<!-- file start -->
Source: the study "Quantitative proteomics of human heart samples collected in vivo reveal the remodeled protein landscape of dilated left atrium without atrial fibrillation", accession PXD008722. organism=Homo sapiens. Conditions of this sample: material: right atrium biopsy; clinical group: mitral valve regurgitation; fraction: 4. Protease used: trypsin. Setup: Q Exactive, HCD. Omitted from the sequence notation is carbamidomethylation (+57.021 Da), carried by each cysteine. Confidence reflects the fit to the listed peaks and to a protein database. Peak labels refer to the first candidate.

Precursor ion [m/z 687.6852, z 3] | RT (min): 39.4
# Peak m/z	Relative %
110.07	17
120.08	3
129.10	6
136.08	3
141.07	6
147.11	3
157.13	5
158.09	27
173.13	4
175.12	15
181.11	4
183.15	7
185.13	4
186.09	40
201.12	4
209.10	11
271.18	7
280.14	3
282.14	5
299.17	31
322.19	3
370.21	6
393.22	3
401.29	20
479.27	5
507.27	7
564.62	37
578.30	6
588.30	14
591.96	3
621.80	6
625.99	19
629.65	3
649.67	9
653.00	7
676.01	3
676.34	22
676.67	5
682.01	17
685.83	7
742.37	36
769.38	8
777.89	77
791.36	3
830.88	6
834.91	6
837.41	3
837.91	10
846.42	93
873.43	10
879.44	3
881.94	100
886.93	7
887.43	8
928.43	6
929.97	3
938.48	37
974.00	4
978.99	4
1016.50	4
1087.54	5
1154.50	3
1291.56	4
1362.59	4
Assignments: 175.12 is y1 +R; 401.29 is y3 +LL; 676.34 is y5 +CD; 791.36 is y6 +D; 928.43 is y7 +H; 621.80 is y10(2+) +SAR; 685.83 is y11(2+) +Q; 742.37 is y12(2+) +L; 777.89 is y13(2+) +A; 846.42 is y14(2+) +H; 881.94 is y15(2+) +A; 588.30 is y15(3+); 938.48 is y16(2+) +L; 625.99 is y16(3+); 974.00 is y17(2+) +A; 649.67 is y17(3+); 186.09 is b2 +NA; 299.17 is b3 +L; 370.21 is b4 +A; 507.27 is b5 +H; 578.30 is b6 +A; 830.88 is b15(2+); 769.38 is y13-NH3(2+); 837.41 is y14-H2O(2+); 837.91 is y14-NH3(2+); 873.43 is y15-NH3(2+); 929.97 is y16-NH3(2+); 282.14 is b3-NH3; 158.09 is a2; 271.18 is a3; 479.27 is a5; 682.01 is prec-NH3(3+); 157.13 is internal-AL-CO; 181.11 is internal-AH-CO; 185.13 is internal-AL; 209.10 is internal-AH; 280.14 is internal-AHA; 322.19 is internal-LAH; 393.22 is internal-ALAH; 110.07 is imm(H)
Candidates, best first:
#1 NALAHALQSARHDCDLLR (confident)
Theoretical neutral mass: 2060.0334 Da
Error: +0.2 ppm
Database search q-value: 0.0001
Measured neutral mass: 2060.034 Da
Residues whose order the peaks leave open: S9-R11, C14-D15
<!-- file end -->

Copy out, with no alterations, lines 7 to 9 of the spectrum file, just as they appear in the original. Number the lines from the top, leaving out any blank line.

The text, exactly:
136.08	3
141.07	6
147.11	3